The worldwide sect of Scientology suffered a crushing blow to
its credibility yesterday, after Spanish police raided an international
meeting of the church's hierachy and arrested 69 members on suspicion
of fraud, embezzlement and coercion.
The Spanish judge who had ordered the police swoop later released
29 people, most of them Portuguese. Among those arrested and
detained was Herbert Hertzch, 53, an American referred to as "the
commodore", who is thought to have taken charge of the lucrative
pseudo-scientific cult after the death of its founder, L. Ron
hubbard, who claimed he was from Venus. The judge, Jose Maria
Vazquez, said: "The first of the sect's financial commandments
is to earn money. The last is to earn more and more money."
After tapping telephones of the organization's offices in Spain,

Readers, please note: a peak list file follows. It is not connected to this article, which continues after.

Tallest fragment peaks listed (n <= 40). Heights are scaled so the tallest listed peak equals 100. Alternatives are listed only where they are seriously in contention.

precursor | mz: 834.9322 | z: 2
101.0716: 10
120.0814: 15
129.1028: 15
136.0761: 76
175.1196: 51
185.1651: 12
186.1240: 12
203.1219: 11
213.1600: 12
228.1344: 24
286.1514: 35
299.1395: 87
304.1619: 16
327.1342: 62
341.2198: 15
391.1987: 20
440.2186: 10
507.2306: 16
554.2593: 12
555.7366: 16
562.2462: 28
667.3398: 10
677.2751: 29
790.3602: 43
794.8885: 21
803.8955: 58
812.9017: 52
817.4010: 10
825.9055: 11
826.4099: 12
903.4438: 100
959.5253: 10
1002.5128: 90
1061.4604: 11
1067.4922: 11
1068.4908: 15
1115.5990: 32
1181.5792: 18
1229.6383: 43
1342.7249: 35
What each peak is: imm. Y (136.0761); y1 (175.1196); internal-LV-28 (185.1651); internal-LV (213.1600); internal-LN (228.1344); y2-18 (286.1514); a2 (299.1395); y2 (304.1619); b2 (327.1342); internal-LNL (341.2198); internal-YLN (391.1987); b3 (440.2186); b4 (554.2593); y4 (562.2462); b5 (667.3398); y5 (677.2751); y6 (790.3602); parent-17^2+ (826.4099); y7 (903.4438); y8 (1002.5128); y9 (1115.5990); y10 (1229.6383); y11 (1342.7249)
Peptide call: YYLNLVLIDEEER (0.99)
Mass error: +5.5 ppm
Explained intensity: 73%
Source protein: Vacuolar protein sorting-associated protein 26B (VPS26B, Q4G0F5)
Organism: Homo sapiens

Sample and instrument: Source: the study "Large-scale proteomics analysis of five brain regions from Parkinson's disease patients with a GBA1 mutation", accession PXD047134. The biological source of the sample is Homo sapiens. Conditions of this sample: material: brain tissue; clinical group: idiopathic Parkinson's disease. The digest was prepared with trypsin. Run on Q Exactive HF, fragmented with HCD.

police claim to have amassed enough evidence to arrest Scientology
leaders during their meeting at a luxury Madrid hotel. They are
charged with coercion, fraud, forging public documents and embezzlement.
The sect's Spanish lawyer denies the charges.
The judge said disciples were virtual captives and those who tried
to leave the sect were punished. "They were arrested or kidnapped,"
said Judge Vazquez, adding "There's plenty more to investigate
here." The Church of Scientology has also run foul of the
law in the United States, France and Great Britain, where in 1984,
a judge ruled it "corrupt, sinister and dangerous."
Spanish authorities began to investigate the sect after two members
filed against the church in 1984.